## Absolute Value

Table of Contents

## Definition of Absolute Value

Absolute value or modulus |x| of a real number x is the non-negative value of x without regard to its sign.

- |x| = x for a positive x,
- |x| = −x for a negative x (in which case −x is positive)
- |0| = 0.

For example, the absolute value of 5 is 5, and the absolute value of −5 is 5 too. The absolute value of a number may be thought of as its distance from zero.

For any real number x, the absolute value of x is denoted by |x| and is defined as:

### More Examples

The absolute value of −7 is 7

The absolute value of 4 is 4

The absolute value of 1 is 1

The absolute value of −25 is 25

## No Negatives Numbers

Absolute value means to remove any negative sign in front of a number, and to think of all numbers as positive (or zero).

The absolute value of x is thus always either zero or positive (never negative). If x < 0 (negative), then its absolute value is necessarily positive (|x| = −x > 0).

Absolute Value means how far a number is from zero.

“5” is 5 away from zero, and “−5” is also 5 away from zero.

So the absolute value of 5 is 5, and the absolute value of −5 is also 5

## Symbol of Absolute Value

To show that we want the absolute value of something, we put “|” marks either side (they are called “bars” and are found on the right side of a keyboard).

**Examples**

|−7| = 7

|4| = 4

Sometimes absolute value is also written as “**abs()**“, so abs(−2) = 2 is the same as |−2| = 2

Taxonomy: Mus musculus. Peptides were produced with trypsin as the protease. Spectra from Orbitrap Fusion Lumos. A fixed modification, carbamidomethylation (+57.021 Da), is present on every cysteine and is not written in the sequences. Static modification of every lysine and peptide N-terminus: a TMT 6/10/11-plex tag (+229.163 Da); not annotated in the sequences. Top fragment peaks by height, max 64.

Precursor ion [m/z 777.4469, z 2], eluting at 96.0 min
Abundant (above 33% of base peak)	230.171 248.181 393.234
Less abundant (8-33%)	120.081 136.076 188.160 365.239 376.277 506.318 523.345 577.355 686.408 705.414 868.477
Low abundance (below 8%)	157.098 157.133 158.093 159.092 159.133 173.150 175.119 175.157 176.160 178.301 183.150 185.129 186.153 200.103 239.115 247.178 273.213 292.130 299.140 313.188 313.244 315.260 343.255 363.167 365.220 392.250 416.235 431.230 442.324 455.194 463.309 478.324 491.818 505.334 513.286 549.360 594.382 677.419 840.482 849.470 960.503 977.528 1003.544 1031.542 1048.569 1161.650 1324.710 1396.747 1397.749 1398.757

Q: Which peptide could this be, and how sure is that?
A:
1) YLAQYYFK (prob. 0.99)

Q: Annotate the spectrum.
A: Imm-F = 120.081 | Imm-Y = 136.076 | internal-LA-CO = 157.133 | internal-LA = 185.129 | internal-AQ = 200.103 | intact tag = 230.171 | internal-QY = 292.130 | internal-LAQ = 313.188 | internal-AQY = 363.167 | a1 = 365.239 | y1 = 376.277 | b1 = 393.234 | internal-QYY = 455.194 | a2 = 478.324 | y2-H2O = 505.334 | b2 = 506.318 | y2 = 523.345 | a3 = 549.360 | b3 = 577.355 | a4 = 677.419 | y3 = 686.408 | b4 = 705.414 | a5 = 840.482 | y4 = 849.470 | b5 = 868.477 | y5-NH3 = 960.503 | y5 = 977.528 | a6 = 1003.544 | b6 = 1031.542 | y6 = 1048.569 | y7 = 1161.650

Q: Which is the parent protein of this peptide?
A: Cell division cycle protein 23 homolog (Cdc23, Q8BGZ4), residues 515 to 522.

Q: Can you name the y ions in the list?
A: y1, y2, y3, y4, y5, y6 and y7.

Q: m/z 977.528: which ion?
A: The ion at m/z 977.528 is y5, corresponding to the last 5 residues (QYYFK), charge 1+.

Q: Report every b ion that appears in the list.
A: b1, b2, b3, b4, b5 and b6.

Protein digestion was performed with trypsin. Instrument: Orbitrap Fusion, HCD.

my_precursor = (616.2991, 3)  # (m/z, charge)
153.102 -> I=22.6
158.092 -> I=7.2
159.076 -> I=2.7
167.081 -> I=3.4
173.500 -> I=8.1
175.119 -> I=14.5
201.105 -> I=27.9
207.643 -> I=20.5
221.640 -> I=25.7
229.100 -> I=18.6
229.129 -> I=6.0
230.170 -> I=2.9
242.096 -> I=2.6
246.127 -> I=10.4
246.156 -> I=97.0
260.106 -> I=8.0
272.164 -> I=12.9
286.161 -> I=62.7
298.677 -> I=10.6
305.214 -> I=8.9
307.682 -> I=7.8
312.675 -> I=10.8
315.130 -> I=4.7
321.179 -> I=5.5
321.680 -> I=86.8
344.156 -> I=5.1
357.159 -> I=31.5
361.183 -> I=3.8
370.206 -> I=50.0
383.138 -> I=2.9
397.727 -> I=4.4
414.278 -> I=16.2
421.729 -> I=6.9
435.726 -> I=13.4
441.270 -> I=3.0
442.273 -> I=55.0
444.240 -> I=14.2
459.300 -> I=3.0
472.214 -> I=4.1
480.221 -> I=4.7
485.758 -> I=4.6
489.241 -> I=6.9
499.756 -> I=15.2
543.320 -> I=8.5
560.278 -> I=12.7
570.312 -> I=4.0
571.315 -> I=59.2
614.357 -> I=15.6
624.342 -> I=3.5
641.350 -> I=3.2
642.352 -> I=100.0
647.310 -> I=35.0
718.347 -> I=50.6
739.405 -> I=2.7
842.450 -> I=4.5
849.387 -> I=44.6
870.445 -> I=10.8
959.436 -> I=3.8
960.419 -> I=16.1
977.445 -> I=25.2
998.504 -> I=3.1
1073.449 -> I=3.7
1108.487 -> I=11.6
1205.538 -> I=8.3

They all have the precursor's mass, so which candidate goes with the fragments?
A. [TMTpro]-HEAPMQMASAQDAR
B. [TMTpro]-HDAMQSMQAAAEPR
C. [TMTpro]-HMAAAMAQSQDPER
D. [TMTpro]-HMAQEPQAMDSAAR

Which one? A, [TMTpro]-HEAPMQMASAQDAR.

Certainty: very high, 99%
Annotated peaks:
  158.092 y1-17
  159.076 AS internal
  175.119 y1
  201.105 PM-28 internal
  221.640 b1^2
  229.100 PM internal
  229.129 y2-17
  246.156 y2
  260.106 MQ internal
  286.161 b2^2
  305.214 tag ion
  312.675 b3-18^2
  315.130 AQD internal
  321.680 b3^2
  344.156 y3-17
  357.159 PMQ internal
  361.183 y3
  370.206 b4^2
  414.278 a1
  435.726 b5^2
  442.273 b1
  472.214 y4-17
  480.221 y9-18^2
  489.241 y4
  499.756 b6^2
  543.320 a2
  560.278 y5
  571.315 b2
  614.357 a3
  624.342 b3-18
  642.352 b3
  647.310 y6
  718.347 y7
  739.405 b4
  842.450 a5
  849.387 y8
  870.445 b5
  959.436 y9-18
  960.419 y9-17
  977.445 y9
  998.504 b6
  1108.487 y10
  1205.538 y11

## Subtract Either Way Around

And it doesn’t matter which way around we do a subtraction, the absolute value will always be the same:

|4−7| = 3, because 4−7 = −3, and |−3| = 3

|7−4| = 3, because 7−4 = 3

### More Examples

Here are more examples of how to handle absolute values:

|−2×5| = 10 | Because −2×5 = −10, and |−10| = 10 |

−|7−3| = −4 | Because 7−4 = 3 and then the first minus gets us −3 |

−|6−8| = −2 | Because 6−8 = −2 , |−2| = 2, and then the first minus gets us −2 |

−|−11| = −11 | Because |−11| = 11 and then the first minus gets us −11 |

## Absolute Value Properties

The absolute value has 4 fundamental properties (a, b are real numbers), that are used for generalization of this notion to other domains:

Properties | Rules |

Non-negativity | |a| ≥ 0 |

Positive-definiteness | |a| = 0 ⇔a = 0 |

Multiplicativity | |ab| = |a||b| |

Subadditivity (specifically triangle inequality) | |a+b|≤ |a|+|b| |

There are additional properties which are either consequences of the definition or implied by the 4 fundamental properties above.

Properties | Rules | Details |

Idempotence | ||a||= |a| | the absolute value of the absolute value is the absolute value |

Evenness | |-a| = |a| | reflection symmetry of the graph |

Preservation of division | equivalent to multiplicativity | |

Identity of indiscernibles | |a – b| = 0 ⇔a = b | equivalent to positive-definiteness |

Triangle inequality | |a – b| ≤ |a – c| + |c – b| | equivalent to subadditivity |

Reverse triangle inequality | |a – b| ≥ ||a| – |b|| | equivalent to subadditivity |

|a|≤ b ⇔ -b ≤ a ≤ b | other property concerning inequalities | |

|a|≥ b ⇔ a ≤ -b or a ≥ b | other property concerning inequalities |